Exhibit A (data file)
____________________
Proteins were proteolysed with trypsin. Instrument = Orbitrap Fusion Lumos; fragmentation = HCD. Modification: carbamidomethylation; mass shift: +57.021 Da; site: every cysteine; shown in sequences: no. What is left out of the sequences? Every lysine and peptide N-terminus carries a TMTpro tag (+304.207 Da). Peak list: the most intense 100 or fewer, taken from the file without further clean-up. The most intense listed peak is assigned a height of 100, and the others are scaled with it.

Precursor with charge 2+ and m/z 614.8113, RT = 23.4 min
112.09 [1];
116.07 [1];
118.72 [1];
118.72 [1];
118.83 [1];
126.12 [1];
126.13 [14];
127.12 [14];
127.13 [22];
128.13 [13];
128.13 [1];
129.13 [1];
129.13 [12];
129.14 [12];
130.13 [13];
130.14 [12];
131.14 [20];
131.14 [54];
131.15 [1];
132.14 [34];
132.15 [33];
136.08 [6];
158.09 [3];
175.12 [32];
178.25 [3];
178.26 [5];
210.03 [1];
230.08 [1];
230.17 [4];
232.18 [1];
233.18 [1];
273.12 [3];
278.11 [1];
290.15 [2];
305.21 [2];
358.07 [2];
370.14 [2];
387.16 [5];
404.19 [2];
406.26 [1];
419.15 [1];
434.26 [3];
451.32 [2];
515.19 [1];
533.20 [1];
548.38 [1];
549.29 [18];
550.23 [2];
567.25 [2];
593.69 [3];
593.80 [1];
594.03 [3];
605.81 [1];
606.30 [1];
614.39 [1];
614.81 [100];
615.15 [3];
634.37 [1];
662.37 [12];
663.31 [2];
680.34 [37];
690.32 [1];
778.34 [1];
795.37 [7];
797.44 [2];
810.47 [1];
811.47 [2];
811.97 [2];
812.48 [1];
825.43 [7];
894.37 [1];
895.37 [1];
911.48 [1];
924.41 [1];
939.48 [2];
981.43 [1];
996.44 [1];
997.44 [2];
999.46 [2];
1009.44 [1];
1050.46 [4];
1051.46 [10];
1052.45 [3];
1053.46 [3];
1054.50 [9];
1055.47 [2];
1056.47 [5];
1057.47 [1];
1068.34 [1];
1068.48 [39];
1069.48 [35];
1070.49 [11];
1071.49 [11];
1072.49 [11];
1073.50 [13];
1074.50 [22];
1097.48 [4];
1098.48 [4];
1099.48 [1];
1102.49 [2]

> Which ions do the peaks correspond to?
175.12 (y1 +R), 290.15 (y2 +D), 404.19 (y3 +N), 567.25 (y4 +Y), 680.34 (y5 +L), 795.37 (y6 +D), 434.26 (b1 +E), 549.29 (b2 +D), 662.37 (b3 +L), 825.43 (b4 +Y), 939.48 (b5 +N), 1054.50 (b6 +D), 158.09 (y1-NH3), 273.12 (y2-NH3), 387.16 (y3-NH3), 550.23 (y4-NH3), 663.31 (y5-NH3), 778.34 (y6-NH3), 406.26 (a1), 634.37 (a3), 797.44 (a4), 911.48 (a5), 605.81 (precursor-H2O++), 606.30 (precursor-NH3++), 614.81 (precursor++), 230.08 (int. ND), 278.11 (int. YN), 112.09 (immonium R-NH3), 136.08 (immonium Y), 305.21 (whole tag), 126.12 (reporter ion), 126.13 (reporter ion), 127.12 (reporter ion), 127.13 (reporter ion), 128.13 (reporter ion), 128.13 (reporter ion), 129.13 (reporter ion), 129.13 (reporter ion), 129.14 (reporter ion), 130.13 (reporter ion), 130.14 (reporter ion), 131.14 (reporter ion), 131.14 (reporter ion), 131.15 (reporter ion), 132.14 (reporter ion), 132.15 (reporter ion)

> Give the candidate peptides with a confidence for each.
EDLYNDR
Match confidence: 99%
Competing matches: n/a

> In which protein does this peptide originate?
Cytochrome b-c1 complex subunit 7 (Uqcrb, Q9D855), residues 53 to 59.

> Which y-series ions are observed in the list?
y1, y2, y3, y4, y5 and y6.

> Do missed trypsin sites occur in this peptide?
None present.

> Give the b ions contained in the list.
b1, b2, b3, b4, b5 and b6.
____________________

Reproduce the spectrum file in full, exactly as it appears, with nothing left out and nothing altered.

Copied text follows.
Proteins were proteolysed with trypsin. Instrument = Orbitrap Fusion Lumos; fragmentation = HCD. Modification: carbamidomethylation; mass shift: +57.021 Da; site: every cysteine; shown in sequences: no. What is left out of the sequences? Every lysine and peptide N-terminus carries a TMTpro tag (+304.207 Da). Peak list: the most intense 100 or fewer, taken from the file without further clean-up. The most intense listed peak is assigned a height of 100, and the others are scaled with it.

Precursor with charge 2+ and m/z 614.8113, RT = 23.4 min
112.09 [1];
116.07 [1];
118.72 [1];
118.72 [1];
118.83 [1];
126.12 [1];
126.13 [14];
127.12 [14];
127.13 [22];
128.13 [13];
128.13 [1];
129.13 [1];
129.13 [12];
129.14 [12];
130.13 [13];
130.14 [12];
131.14 [20];
131.14 [54];
131.15 [1];
132.14 [34];
132.15 [33];
136.08 [6];
158.09 [3];
175.12 [32];
178.25 [3];
178.26 [5];
210.03 [1];
230.08 [1];
230.17 [4];
232.18 [1];
233.18 [1];
273.12 [3];
278.11 [1];
290.15 [2];
305.21 [2];
358.07 [2];
370.14 [2];
387.16 [5];
404.19 [2];
406.26 [1];
419.15 [1];
434.26 [3];
451.32 [2];
515.19 [1];
533.20 [1];
548.38 [1];
549.29 [18];
550.23 [2];
567.25 [2];
593.69 [3];
593.80 [1];
594.03 [3];
605.81 [1];
606.30 [1];
614.39 [1];
614.81 [100];
615.15 [3];
634.37 [1];
662.37 [12];
663.31 [2];
680.34 [37];
690.32 [1];
778.34 [1];
795.37 [7];
797.44 [2];
810.47 [1];
811.47 [2];
811.97 [2];
812.48 [1];
825.43 [7];
894.37 [1];
895.37 [1];
911.48 [1];
924.41 [1];
939.48 [2];
981.43 [1];
996.44 [1];
997.44 [2];
999.46 [2];
1009.44 [1];
1050.46 [4];
1051.46 [10];
1052.45 [3];
1053.46 [3];
1054.50 [9];
1055.47 [2];
1056.47 [5];
1057.47 [1];
1068.34 [1];
1068.48 [39];
1069.48 [35];
1070.49 [11];
1071.49 [11];
1072.49 [11];
1073.50 [13];
1074.50 [22];
1097.48 [4];
1098.48 [4];
1099.48 [1];
1102.49 [2]

> Which ions do the peaks correspond to?
175.12 (y1 +R), 290.15 (y2 +D), 404.19 (y3 +N), 567.25 (y4 +Y), 680.34 (y5 +L), 795.37 (y6 +D), 434.26 (b1 +E), 549.29 (b2 +D), 662.37 (b3 +L), 825.43 (b4 +Y), 939.48 (b5 +N), 1054.50 (b6 +D), 158.09 (y1-NH3), 273.12 (y2-NH3), 387.16 (y3-NH3), 550.23 (y4-NH3), 663.31 (y5-NH3), 778.34 (y6-NH3), 406.26 (a1), 634.37 (a3), 797.44 (a4), 911.48 (a5), 605.81 (precursor-H2O++), 606.30 (precursor-NH3++), 614.81 (precursor++), 230.08 (int. ND), 278.11 (int. YN), 112.09 (immonium R-NH3), 136.08 (immonium Y), 305.21 (whole tag), 126.12 (reporter ion), 126.13 (reporter ion), 127.12 (reporter ion), 127.13 (reporter ion), 128.13 (reporter ion), 128.13 (reporter ion), 129.13 (reporter ion), 129.13 (reporter ion), 129.14 (reporter ion), 130.13 (reporter ion), 130.14 (reporter ion), 131.14 (reporter ion), 131.14 (reporter ion), 131.15 (reporter ion), 132.14 (reporter ion), 132.15 (reporter ion)

> Give the candidate peptides with a confidence for each.
EDLYNDR
Match confidence: 99%
Competing matches: n/a

> In which protein does this peptide originate?
Cytochrome b-c1 complex subunit 7 (Uqcrb, Q9D855), residues 53 to 59.

> Which y-series ions are observed in the list?
y1, y2, y3, y4, y5 and y6.

> Do missed trypsin sites occur in this peptide?
None present.

> Give the b ions contained in the list.
b1, b2, b3, b4, b5 and b6.